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Marian Wright Edelman in Portland
By Helen Silvis | The Skanner News
Published: 28 May 2014

PHOTO: Marian Wright Edelman founder of The Children’s Defense Fund talked to The Skanner about the barriers facing low-income children – especially children of color. Edelman also wanted to hear about Portland’s efforts to support children and families.There wasn't time to tell her about all the amazing people and projects working for children in Portland. That list is too long. But Edelman promised to return and says she wants to learn more about Portland's efforts to support poor children and families. 

Marion Wright Edelman sweeps through the lounge of the Heathman Hotel, in search of a quiet corner to talk. The public rooms are all booked so we settle for a nook in the lounge, and agree to ignore the piped music. 

MWE-introHistory will call her a giant of the U.S. civil rights movement.  In person, she’s more like your favorite auntie, picture perfect in a cute, yellow felt jacket and oversize red glasses. Around her neck she wears a string of amber and yellow beads and a small framed photo of Sojourner Truth.

The first Black woman to be appointed to the Mississippi state bar, Edelman took the helm of the state’s NAACP Legal Defense and Educational Fund in 1964. She strategized with Robert Kennedy and worked with Martin Luther King Jr. to build the poor people’s campaign that turned into the historic 1968 March on Washington.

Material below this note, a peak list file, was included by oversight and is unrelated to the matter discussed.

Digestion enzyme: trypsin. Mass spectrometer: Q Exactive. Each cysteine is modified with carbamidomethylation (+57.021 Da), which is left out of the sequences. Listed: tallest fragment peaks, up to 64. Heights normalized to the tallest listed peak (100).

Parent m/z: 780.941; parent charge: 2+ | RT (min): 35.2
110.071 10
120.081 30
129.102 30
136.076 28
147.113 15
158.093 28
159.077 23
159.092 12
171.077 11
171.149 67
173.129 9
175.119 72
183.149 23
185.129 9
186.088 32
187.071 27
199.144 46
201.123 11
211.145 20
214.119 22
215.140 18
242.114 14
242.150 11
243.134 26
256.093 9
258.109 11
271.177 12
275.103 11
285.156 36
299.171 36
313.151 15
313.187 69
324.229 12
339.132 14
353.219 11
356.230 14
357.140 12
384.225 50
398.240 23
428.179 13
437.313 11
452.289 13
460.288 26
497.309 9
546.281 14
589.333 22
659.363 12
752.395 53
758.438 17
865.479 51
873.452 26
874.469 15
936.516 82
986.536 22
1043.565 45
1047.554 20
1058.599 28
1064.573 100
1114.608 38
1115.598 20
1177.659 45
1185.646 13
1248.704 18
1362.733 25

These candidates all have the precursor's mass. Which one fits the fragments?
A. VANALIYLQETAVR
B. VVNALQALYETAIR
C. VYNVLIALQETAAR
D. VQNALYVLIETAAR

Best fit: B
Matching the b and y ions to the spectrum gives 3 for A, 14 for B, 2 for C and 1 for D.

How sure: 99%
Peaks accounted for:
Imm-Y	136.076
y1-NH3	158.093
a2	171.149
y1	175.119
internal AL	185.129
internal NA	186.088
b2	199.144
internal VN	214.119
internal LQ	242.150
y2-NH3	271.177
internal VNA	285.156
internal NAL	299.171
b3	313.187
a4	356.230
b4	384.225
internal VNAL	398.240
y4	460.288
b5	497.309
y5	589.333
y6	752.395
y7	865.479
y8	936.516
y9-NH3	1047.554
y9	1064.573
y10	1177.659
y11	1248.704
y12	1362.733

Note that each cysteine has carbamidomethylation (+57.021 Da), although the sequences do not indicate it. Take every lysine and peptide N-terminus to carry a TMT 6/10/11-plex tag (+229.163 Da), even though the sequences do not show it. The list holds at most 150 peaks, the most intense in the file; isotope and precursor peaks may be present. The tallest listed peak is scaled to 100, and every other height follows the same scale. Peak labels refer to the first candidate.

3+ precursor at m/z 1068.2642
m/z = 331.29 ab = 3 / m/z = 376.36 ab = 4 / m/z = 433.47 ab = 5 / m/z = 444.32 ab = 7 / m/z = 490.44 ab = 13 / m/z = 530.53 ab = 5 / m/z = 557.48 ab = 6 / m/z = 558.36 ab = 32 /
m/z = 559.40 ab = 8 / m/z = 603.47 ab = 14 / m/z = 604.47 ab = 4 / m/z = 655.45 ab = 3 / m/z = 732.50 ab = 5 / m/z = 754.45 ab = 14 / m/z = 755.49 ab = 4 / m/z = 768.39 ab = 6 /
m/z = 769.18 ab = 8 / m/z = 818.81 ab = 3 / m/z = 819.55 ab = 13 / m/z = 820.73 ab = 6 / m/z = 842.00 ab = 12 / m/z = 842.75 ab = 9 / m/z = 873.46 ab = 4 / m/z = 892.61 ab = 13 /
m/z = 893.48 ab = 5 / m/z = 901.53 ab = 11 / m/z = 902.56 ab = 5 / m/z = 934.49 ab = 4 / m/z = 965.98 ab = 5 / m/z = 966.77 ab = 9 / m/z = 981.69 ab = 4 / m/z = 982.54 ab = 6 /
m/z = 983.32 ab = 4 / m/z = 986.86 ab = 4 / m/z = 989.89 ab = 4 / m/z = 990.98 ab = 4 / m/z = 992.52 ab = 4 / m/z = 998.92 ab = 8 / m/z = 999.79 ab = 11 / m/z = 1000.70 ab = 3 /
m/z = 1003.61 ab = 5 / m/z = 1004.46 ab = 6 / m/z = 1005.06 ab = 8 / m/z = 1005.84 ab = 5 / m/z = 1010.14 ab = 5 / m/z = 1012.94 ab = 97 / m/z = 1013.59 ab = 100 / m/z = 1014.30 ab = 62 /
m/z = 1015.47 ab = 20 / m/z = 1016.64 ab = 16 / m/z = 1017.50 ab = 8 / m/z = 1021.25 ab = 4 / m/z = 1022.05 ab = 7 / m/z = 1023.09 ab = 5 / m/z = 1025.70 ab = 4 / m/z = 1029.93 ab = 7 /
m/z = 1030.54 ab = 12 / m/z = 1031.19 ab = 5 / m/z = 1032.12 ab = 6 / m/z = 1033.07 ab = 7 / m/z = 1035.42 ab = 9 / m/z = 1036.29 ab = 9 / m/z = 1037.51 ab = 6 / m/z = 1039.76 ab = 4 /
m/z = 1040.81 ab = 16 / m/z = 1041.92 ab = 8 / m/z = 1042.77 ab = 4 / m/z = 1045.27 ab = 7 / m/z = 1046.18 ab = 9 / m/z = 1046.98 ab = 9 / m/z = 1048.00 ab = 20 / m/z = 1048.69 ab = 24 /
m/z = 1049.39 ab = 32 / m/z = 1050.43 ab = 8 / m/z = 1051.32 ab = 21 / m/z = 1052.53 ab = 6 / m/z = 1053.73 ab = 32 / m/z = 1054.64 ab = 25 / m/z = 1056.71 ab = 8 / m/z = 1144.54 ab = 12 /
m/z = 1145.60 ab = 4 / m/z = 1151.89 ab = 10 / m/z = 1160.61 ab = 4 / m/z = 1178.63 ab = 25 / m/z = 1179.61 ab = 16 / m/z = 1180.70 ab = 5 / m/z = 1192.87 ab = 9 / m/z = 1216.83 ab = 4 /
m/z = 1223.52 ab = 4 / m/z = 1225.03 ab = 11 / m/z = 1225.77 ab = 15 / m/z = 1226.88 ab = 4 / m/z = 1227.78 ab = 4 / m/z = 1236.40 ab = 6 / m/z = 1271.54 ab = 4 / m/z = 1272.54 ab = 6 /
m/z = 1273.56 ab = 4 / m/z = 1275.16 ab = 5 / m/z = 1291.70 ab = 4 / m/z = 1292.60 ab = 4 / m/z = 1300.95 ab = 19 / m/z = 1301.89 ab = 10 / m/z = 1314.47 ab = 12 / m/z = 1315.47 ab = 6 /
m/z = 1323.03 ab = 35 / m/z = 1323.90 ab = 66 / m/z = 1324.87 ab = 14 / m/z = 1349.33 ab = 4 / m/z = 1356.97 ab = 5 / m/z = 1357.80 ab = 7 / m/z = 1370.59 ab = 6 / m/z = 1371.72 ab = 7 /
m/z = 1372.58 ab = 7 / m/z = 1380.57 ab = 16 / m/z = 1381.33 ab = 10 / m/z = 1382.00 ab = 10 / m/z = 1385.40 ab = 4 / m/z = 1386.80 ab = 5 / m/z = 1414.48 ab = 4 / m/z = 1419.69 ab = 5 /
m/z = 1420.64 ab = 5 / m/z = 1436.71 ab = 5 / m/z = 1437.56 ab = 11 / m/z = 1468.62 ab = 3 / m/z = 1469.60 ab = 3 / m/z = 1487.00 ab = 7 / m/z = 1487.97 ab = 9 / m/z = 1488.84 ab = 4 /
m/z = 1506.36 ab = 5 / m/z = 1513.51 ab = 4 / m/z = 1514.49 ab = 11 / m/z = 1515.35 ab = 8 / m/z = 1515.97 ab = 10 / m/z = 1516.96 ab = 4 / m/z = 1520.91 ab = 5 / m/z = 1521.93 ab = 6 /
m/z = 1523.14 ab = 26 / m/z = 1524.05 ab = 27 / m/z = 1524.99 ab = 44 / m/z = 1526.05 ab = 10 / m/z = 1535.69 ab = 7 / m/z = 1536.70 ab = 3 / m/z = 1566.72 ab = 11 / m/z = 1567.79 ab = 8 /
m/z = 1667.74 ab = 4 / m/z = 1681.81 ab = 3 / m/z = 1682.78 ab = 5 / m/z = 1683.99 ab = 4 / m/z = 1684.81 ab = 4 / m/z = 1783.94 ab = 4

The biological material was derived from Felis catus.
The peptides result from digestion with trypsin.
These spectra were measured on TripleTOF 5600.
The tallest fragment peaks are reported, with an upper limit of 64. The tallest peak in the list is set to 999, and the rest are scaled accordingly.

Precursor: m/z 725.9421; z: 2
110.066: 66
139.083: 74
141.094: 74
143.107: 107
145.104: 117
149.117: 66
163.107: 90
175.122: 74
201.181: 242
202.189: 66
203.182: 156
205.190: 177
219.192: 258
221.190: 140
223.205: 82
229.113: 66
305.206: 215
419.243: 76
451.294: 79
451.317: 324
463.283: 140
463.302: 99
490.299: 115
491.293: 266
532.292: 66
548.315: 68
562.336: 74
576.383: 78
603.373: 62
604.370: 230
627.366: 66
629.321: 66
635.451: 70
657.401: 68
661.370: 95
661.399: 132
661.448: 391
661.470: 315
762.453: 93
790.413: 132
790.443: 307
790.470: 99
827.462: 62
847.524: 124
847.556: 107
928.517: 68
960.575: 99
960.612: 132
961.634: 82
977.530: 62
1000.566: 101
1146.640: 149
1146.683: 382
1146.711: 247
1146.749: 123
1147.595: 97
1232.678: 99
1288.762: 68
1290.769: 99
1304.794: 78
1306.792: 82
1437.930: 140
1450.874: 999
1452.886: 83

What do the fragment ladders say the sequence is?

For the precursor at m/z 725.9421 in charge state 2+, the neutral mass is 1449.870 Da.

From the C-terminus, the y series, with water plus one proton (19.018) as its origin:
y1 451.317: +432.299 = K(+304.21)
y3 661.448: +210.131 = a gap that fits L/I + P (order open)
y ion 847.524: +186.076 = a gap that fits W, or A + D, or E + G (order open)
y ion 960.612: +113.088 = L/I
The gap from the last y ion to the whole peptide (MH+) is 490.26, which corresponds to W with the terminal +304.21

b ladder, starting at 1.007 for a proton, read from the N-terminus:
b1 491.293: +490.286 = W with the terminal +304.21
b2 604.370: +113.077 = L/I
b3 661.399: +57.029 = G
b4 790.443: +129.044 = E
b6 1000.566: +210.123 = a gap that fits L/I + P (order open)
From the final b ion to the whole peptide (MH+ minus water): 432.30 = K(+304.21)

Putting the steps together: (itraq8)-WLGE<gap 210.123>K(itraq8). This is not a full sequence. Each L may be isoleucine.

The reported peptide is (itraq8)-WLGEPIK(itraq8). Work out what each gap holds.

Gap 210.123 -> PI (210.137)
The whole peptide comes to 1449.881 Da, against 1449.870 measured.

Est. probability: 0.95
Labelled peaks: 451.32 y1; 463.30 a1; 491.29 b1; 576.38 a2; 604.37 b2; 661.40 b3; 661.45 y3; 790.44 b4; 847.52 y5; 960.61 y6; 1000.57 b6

After King was murdered, Edelman founded the Children's Defense Fund to research and lobby on behalf of poor and minority children.  That was more than 40 years ago, but Edelman has never stopped fighting for poor children.  And she’s lost none of her passion.

 “In Oregon one in four of your children is poor –the figure is one in five nationally – but over half of your Black children are poor,” she laments. “It’s disgraceful.”

Edelman is in Portland visiting family –son Jonah leads the Oregon-based nonprofit Stand for Children. Still, she’s carved out time to talk about why so many American children are failing almost before they get started in life.  

Poverty is Still Enemy Number One

Child Poverty is still America’s toughest challenge, Edelman says.

“The biggest threat to America’s economic, military and national security does not come from any outside enemy,” she says. “It comes from our failure to invest in and educate our children.”

The Children’s Defense Fund’s latest report, The State of America’s Children 2014, (using statistics from the U.S. Census 2010 American Community Survey) show that of America’s 73.9 million children, more than 16.4 million are poor.  And 7.4 million of them live in extreme poverty, with children under five worst affected. Other highlights --or low points – include: 

1 in 5 children in poverty

4 in 10 Black children (39.6 percent) in poverty

1.2 million school students homeless

80 percent of Black and 75 percent of Hispanic students can’t read or compute at grade level

78 percent of students graduated from public high school in four years in 2010. But that rate was 66 percent for Black students, 69 percent for American Indian/Alaska Native students and 71 percent for Hispanic students.